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Bills have four exclusive rights free agents – here's what that means

A free agent who's not really "free."

In a sentence, that's the best way to describe what an "exclusive rights" free agent is in the NFL. The Buffalo Bills have four players who fall into that category this offseason – tight ends Nick O'Leary and Logan Thomas, cornerback Lafayette Pitts and defensive end Eddie Yarbrough.

An exclusive rights free agent is a player who has two or fewer years of NFL experience. By making a contract offer – typically the third-year veteran minimum – teams can secure the rights of that player, because they are not permitted to negotiate with other teams. The only option they have is signing the contract offer – or sitting out the season. Players with three years of experience who reach the end of their contract are considered restricted free agents. The Bills do not have any of those this year. Once a player has four years of experience, he is an unrestricted free agent when his contract expires. Buffalo has 18 of those on its roster.

The deadline this season to submit contract offers to exclusive rights free agents is 4 p.m. March 14 – the start of the 2018 NFL league year. Here's a closer look at each of the Bills who fall into the category:

• O'Leary: The No. 2 tight end all season, he finished with 22 catches for 322 yards and a pair of touchdowns, playing 52 percent of the offensive snaps. O'Leary took part in 549 offensive plays, which was just 28 fewer than starter Charles Clay (who missed three games because of injury).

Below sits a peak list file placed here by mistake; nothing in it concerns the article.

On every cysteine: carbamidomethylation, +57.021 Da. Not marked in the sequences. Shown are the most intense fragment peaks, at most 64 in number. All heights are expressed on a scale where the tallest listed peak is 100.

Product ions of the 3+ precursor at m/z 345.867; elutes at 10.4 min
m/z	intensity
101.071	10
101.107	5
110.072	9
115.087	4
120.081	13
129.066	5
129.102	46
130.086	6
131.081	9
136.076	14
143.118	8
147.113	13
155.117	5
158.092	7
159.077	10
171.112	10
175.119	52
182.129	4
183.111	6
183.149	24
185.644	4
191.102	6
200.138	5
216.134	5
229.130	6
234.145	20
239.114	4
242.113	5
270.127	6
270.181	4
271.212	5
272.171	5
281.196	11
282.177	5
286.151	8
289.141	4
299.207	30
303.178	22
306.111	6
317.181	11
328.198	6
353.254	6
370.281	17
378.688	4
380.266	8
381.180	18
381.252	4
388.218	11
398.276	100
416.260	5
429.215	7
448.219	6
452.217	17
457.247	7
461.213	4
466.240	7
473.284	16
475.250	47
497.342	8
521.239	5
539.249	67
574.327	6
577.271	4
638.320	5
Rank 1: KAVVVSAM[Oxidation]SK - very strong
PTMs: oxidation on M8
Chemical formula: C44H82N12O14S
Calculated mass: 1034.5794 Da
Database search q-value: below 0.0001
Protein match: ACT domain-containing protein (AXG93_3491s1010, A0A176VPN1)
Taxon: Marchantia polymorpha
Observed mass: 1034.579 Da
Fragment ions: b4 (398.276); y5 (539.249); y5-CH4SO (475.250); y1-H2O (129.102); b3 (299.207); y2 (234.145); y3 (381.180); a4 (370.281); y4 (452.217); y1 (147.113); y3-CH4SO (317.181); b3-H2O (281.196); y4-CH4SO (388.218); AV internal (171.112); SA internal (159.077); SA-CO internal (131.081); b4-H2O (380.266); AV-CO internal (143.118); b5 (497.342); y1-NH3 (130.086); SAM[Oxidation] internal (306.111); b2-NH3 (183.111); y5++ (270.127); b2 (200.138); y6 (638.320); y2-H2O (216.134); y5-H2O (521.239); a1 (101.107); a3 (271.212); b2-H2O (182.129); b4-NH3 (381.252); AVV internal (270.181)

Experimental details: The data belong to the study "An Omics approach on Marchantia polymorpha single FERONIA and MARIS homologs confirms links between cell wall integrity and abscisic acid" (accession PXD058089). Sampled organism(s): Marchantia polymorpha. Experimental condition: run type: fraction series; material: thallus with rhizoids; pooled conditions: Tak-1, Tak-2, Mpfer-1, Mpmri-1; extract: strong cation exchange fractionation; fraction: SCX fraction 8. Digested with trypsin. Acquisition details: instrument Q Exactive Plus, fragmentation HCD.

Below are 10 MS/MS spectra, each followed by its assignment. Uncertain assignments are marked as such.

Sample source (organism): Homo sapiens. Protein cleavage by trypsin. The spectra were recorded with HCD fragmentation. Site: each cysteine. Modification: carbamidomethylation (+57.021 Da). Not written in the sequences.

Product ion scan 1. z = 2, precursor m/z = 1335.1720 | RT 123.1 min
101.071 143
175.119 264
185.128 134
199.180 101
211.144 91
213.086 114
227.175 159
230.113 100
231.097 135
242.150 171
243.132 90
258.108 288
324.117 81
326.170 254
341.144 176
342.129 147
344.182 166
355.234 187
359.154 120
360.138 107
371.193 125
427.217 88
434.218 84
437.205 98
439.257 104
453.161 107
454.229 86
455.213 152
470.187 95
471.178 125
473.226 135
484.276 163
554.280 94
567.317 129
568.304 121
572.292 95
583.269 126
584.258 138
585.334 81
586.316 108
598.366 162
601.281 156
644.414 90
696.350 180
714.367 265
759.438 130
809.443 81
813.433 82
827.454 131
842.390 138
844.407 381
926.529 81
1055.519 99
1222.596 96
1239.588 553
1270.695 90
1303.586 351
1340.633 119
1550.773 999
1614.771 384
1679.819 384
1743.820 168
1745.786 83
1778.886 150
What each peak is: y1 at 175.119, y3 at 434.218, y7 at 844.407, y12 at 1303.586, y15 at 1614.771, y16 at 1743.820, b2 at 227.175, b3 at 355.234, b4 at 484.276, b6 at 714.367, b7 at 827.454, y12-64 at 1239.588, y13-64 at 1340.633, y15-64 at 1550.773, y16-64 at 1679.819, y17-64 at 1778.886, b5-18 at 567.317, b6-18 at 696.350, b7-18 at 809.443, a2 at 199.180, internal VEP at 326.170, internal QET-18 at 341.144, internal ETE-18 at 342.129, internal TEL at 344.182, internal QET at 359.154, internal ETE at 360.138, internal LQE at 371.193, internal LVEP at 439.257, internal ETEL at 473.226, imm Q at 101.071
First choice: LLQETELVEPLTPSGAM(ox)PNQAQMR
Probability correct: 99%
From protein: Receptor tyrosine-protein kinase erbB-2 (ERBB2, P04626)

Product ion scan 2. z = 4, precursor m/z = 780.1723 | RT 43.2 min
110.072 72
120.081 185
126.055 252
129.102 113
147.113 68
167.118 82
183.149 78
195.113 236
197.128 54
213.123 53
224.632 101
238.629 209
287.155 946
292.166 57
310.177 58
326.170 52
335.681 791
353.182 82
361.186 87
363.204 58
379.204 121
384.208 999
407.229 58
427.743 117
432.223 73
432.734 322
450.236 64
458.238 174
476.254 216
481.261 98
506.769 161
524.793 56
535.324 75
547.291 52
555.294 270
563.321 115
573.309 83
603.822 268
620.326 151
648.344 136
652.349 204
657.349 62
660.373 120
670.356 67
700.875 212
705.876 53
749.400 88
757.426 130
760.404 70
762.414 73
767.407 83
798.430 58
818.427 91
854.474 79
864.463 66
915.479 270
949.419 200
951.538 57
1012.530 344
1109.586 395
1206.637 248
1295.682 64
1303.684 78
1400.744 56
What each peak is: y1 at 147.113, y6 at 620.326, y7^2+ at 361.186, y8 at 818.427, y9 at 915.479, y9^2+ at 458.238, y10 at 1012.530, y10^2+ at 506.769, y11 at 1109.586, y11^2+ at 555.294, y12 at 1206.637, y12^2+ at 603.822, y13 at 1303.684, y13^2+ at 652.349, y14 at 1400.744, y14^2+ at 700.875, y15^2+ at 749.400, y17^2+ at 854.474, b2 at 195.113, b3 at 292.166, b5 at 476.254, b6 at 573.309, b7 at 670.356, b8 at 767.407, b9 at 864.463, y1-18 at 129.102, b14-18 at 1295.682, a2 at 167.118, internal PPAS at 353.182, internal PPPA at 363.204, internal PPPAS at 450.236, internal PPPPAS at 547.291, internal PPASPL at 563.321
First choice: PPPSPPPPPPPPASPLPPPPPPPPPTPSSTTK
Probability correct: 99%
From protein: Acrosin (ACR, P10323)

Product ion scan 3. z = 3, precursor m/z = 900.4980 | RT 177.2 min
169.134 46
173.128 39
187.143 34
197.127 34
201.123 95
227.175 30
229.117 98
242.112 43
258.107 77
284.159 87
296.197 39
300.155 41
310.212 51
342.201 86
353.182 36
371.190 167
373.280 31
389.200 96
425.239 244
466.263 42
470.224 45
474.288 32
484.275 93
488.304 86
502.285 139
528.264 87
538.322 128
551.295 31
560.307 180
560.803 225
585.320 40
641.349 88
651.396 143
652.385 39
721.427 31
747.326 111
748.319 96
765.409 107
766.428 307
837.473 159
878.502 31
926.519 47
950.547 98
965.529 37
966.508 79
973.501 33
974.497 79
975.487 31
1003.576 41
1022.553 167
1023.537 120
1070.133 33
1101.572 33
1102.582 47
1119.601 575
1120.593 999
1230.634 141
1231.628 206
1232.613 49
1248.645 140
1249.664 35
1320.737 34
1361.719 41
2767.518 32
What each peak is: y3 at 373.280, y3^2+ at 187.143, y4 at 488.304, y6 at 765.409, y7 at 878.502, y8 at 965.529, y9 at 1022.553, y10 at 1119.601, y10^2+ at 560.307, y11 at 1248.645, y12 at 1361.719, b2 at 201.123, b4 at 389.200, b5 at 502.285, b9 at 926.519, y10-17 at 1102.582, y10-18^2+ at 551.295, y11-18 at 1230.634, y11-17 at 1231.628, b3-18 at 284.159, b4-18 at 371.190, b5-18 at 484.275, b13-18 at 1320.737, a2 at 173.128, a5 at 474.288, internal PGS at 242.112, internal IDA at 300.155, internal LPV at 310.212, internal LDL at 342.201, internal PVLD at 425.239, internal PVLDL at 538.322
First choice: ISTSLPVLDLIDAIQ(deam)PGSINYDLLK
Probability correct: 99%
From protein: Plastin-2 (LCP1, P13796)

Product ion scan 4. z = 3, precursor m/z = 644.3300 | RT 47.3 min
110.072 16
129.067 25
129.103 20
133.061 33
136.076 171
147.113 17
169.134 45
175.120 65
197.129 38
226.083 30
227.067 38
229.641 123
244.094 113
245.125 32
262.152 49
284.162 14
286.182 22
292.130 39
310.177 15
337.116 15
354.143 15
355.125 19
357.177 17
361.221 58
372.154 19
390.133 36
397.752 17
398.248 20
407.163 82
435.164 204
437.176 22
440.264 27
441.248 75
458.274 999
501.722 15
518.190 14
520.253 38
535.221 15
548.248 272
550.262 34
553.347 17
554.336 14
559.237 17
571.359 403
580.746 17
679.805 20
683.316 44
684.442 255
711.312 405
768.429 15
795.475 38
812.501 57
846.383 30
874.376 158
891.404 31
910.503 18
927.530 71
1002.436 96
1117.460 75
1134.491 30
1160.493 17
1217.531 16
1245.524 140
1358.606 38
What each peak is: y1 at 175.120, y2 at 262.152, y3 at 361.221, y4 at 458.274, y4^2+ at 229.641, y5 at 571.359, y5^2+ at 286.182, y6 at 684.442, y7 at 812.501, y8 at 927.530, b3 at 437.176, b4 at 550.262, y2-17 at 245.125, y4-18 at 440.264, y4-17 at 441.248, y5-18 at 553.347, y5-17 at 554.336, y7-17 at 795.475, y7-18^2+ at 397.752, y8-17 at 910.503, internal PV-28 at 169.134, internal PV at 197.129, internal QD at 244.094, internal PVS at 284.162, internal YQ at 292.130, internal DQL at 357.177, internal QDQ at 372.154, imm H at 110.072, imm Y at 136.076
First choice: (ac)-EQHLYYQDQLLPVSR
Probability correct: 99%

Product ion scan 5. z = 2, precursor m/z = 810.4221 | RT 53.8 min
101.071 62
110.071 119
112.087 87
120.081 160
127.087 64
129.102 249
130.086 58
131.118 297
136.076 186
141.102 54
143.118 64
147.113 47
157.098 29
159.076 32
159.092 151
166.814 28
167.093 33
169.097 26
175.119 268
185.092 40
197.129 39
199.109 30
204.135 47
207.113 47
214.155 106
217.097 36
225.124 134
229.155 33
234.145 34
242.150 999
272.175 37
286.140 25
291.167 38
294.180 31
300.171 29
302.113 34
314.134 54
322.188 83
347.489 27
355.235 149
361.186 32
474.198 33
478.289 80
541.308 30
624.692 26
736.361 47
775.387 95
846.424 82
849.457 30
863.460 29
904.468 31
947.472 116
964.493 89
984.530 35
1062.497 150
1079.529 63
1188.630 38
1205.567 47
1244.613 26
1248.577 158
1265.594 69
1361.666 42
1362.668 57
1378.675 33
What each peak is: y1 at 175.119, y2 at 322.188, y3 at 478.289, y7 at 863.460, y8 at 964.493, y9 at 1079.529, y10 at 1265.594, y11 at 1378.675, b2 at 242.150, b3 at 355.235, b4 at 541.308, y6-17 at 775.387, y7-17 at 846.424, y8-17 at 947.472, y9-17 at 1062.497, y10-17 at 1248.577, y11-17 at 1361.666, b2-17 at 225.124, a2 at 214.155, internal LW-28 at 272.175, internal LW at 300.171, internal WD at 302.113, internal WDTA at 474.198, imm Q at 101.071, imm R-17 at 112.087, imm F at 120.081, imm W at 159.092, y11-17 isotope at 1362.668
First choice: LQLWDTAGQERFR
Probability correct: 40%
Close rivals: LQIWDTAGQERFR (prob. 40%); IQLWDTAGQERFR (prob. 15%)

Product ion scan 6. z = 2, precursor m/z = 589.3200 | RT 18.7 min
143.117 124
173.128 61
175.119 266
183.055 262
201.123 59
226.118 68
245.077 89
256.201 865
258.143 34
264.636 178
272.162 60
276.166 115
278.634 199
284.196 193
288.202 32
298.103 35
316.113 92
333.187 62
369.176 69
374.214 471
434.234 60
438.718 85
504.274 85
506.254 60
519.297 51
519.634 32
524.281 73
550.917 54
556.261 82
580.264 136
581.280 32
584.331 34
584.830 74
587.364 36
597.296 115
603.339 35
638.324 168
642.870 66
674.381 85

• Thomas: He bounced between being the third and fourth tight end, finishing with seven catches for 67 yards and one touchdown. Thomas was a healthy inactive for four games over the second half of the season as the team elected to use Khari Lee in a blocking role.

• Pitts: Added to the 53-man roster before the Week 8 game against Oakland, he took just 30 defensive snaps but became a key contributor on special teams, playing 138 snaps there – 32 percent of the season total. Pitts was active ahead of veteran Shareece Wright for a three-game stretch, which shows that the team's coaching staff had trust to use him defensively if the need arose.

• Yarbrough: A breakout player at training camp, Yarbrough played in all 16 games, with six starts. He finished with 34 tackles, one sack and two passes defensed. He played 464 defensive snaps, 42 percent of the team's total, as a member of the defensive line rotation.

Given the contributions made by each of the above, it would be a surprise if the Bills didn't tender all of them contracts for 2018.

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